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Carstens May Keep Mexico Rate at 4.5% on U.S. Concern

Aug. 20 (Bloomberg) -- Mexico’s central bank will likely keep its benchmark interest rate unchanged for a 12th straight meeting on concern the U.S. economy’s recovery may falter.

Banco de Mexico’s five-member board, led by Governor Agustin Carstens, will keep its overnight rate at 4.5 percent today, according to all 17 economists surveyed by Bloomberg. The bank’s decision is scheduled for 10 a.m. New York time.

Claims for U.S. jobless benefits last week jumped to the highest level since November, raising the risk that consumer spending and growth in the world’s biggest economy may weaken further, sending the U.S. into a recession again after its brief recovery. The prospect of a decline in demand from the U.S., which accounts for 80 percent of Mexico’s exports, may lead Carstens to pause until the middle of next year, said Win Thin, senior currency strategist at Brown Brothers Harriman.

The U.S. Federal Reserve “is so worried about the U.S. economy that it can’t even think about hiking rates until 2011 - - and some people are saying 2012,” Thin said from New York. “Mexico’s in the same boat.”

The recovery in Mexico’s $1.09 trillion economy lags regional peers, which will prompt the peso to continue underperforming, Thin said. This month, the peso has fallen 1 percent, the worst performance among the six Latin American currencies tracked by Bloomberg.

The yield on Mexico’s 10 percent peso bond due in 2024 fell 5 basis points yesterday to 6.5 percent, according to Banco Santander SA. The price of the security rose to 132.54 centavos per peso.

U.S. Unemployment

The number of unemployment claims in the U.S. unexpectedly rose by 12,000 to 500,000 in the week ended Aug. 14. The Federal Reserve Bank of Philadelphia’s general economic index also turned negative in August, signaling contraction.

The statement accompanying tomorrow’s rate decision in Mexico will probably acknowledge that recent data from the U.S. suggests a slowdown in that economy, after July’s statement was somewhat optimistic, said Alonso Cervera, a Latin America economist at Credit Suisse Group AG.

“The statement will be more downbeat as the bank talks about growth prospects in the U.S.,” Cervera said in a telephone interview.

Mexico’s consumer prices rose less than economists forecast in July and annual inflation slowed for the fourth straight month amid competition at supermarkets.


Consumer prices increased 0.22 percent in July from a month earlier and 3.64 percent from a year earlier as costs fell for eggs, melons and grapes.

Banco de Mexico on July 28 kept its inflation forecasts unchanged through next year, as Carstens said policy makers would wait for more economic data before making any changes to their predictions.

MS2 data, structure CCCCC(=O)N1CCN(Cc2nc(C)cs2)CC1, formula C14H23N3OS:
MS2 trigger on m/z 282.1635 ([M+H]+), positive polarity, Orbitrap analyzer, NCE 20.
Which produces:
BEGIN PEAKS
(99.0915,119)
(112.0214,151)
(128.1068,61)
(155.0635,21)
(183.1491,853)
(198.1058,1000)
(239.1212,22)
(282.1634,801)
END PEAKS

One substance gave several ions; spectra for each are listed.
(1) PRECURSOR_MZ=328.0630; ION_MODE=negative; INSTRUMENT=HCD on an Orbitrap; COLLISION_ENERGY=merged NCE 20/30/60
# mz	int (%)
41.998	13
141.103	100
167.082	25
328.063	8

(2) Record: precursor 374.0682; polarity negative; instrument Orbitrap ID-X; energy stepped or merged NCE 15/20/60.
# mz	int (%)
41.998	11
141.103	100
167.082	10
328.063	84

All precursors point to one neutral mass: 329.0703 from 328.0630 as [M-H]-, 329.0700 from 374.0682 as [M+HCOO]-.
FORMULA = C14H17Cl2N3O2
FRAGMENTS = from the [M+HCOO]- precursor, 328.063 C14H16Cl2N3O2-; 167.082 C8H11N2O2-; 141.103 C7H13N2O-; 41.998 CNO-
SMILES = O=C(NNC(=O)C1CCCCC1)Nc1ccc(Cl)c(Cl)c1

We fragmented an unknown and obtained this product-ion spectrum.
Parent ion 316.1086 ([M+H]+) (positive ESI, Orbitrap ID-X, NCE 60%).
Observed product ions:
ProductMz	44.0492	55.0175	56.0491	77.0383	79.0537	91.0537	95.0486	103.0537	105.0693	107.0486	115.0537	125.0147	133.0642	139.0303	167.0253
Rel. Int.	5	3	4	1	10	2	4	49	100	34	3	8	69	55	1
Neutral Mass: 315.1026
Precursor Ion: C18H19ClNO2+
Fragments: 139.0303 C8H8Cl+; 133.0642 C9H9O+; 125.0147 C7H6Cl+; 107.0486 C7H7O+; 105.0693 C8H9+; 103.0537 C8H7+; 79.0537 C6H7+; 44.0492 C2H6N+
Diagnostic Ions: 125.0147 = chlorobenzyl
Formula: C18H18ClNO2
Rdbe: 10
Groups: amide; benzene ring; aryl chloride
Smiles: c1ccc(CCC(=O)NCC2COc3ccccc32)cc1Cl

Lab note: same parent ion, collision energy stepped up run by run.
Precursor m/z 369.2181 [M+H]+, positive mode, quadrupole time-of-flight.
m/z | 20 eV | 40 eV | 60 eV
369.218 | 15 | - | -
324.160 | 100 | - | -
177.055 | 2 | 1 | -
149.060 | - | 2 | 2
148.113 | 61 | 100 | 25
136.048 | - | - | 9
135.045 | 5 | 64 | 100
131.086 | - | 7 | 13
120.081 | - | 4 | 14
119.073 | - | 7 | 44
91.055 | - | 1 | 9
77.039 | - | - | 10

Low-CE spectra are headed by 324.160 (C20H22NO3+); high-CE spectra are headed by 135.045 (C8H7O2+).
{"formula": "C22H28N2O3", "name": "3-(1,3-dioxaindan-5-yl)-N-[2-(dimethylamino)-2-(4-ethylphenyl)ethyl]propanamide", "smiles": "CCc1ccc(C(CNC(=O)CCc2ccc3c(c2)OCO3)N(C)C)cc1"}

The bank expects annual inflation as high as 5.25 percent this year and as high as 3.25 percent next year. Policy makers target inflation at 3 percent.

Growth in Mexico, Latin America’s second-largest economy, will be 4 percent to 5 percent, the central bank says.

Amid the economic recovery, many of the region’s policy makers have raised borrowing costs. Brazil’s central bank has increased its benchmark rate by 2 percentage points to 10.75 since March, Chile’s central bank has raised the overnight rate by 1.5 percentage point to 2 percent since May and Peruvian policy makers have raised to 2.5 percent from 1.25 percent.

In contrast, Mexico’s central bank will probably keep its benchmark rate unchanged until May 2011, according to the median estimate of analysts in a Aug. 5 survey by Citigroup Inc.’s Banamex unit. If policy makers hold today, it will be the longest pause since 2005.

Pause Coming

Still, other regional central banks may soon pause as the U.S. economic recovery begins to slow, said Gray Newman, chief Latin America economist at Morgan Stanley in New York.

Brazilian central bank President Henrique Meirelles this week said inflation expectations are “around” the target for next year, fueling speculation policy makers will stop raising borrowing costs.

“In countries that had begun to hike, the view is there are probably fewer hikes to come in the near term,” Newman said.

To contact the reporter on this story: Jens Erik Gould in Mexico City at; Jonathan Roeder in Mexico City at

To contact the editor responsible for this story: Joshua Goodman at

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